Judge throws out Trump bid to stop Pennsylvania vote certification

Supporters of Donald Trump host a Stop the Steal protest outside of the Georgia State Capital building on November 21, 2020 in Atlanta, Georgia. (AFP)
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Updated 22 November 2020

Judge throws out Trump bid to stop Pennsylvania vote certification

  • Judge calls Trump claim challenging Biden win in Pennsylvania ‘Frankenstein’s Monster’ A federal judge on Saturday dismissed a lawsuit critical to President Donald Trump’s long-shot bid to overturn his Nov. 3 election loss to Democratic President-elect
  • In the US, this cannot justify the disenfranchisement of a single voter

WASHINGTON: A US federal judge on Saturday dismissed a lawsuit critical to President Donald Trump’s long-shot bid to overturn his Nov. 3 election loss to Democratic President-elect Joe Biden, calling his legal claim a “Frankenstein’s Monster.”
The Trump campaign had sought to prevent state officials from certifying the results of the election in the state.
US District Judge Matthew Brann in Williamsport, Pennsylvania, described the case as “strained legal arguments without merit and speculative accusations.”
Brann, who was nominated by former President Barack Obama, said that he “has no authority to take away the right to vote of even a single person, let alone millions of citizens.”
Trump’s lawyer Rudy Giuliani said in a statement that he was disappointed with the ruling. “Today’s decision turns out to help us in our strategy to get expeditiously to the US Supreme Court,” he said.
The campaign will ask the 3rd US Circuit Court of Appeals in Philadelphia to review the ruling on an accelerated timetable, according to Giuliani. A majority of that circuit’s judges were nominated by Republican presidents. Four were nominated by Trump.
The lawsuit before Brann was filed on Nov. 9 and had alleged inconsistent treatment by county election officials of mail-in ballots. Some counties notified voters that they could fix minor defects such as missing “secrecy envelopes” while others did not.
“This claim, like Frankenstein’s Monster, has been haphazardly stitched together,” wrote Brann.
For Trump to have any hope of overturning the election, he needs to reverse the outcome in Pennsylvania, which is scheduled to be certified by state officials on Monday.
“Today’s ruling is a victory for the rule of law, and for the voters of Pennsylvania, whom the Trump campaign sought to disenfranchise on the flimsiest legal theory imaginable,” wrote election law scholar Rick Hasen on Twitter.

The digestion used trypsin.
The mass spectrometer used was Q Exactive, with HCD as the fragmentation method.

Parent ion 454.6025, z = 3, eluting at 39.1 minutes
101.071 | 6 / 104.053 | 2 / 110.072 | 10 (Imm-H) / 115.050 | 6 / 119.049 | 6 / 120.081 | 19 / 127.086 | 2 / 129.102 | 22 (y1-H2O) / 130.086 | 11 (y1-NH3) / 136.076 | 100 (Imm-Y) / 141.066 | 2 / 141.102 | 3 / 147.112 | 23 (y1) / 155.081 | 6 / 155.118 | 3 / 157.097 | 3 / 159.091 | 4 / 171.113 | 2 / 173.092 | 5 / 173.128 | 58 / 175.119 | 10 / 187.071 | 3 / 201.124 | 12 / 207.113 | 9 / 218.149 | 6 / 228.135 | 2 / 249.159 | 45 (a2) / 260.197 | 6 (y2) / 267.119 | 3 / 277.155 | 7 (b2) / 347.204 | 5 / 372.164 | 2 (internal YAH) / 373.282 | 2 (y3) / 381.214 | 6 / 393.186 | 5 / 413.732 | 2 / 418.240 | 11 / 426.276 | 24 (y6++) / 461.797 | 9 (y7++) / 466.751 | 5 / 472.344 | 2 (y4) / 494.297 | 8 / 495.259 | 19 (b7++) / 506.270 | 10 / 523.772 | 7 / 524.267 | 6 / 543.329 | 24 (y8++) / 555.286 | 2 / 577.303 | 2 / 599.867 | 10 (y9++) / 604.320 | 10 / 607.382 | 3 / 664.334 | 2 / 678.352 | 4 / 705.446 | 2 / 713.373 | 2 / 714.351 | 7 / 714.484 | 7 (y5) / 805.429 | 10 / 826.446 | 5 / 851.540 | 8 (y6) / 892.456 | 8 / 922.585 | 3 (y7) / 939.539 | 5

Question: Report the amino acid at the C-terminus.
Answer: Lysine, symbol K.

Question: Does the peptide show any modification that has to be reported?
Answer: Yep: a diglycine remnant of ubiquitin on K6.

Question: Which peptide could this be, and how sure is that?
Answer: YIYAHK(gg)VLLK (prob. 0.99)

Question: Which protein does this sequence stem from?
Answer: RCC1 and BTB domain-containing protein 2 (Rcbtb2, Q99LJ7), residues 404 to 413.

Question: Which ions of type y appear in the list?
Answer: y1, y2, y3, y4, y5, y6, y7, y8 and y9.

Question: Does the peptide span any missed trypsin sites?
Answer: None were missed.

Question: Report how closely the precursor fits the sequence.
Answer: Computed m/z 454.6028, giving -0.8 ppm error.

The Trump campaign and its supporters have filed dozens of lawsuits in six closely contested states. The campaign’s only victories extended the Election Day voting hours at a handful of polling places in Nevada and set aside some provisional ballots in Pennsylvania, according to court records.
Attempts to thwart the certification of the election have failed in courts in Georgia, Michigan and Arizona.
In the Pennsylvania case, Brann also denied a campaign request to amend the suit to claim violations of the US Constitution. The campaign wanted Brann to allow Pennsylvania’s Republican-controlled state legislature to appoint electors who would back for Trump at the Electoral College vote on Dec. 14.
Under Pennsylvania law, the candidate who wins the popular vote in the state gets all the state’s electoral votes.
A presidential candidate needs 270 electoral votes to win the election, and Biden leads in the electoral vote count by 306-232.
Electoral votes are allocated among the 50 states and the District of Columbia based roughly on population.


Northeast Nigeria attack claimed at least 110 lives: UN

Updated 10 min 21 sec ago

Northeast Nigeria attack claimed at least 110 lives: UN

  • The massacre took place on Saturday in the village of Koshobe near the city of Maiduguri
  • "At least 110 civilians were ruthlessly killed and many others were wounded in this attack," Kallon said

ABUJA: A weekend attack on a village in northeast Nigeria blamed on the Boko Haram militant group left at least 110 dead, the UN humanitarian coordinator in the country said Sunday.
"At least 110 civilians were ruthlessly killed and many others were wounded in this attack," Edward Kallon said in a statement after initial tolls indicated 43 and then at least 70 dead from Saturday's massacre by suspected Boko Haram fighters.
"The incident is the most violent direct attack against innocent civilians this year," Kallon said, adding: "I call for the perpetrators of this heinous and senseless act to be brought to justice."
The bloodletting took place in the village of Koshobe near the main city of Maiduguri, with assailants targeting farmers on rice fields.
Borno Governor Babaganan Umara Zulum attended the burial Sunday in the nearby village of Zabarmari of 43 bodies recovered on Saturday, saying the toll could rise after search operations resumed.
The assailants tied up the agricultural workers and slit their throats, according to a pro-government anti-extremist militia.
The victims were among labourers from Sokoto state in northwestern Nigeria, roughly 1,000 kilometres (600 miles) away, who had travelled to the northeast to find work, it said.
Six were wounded in the attack and eight remained missing as of Saturday.
Kallon, citing "reports that several women may have been kidnapped", called for their immediate release and return to safety.
Nigerian President Muhammadu Buhari condemned the attack, saying: "The entire country has been wounded by these senseless killings."
The attack took place as voters went to the polls in long-delayed local elections in Borno State.
The polls had been repeatedly postponed because of an increase in attacks by Boko Haram and a rival dissident faction, ISWAP.
The two groups have been blamed for increasing attacks on loggers, farmers and fishermen whom they accuse of spying for the army and pro-government militias.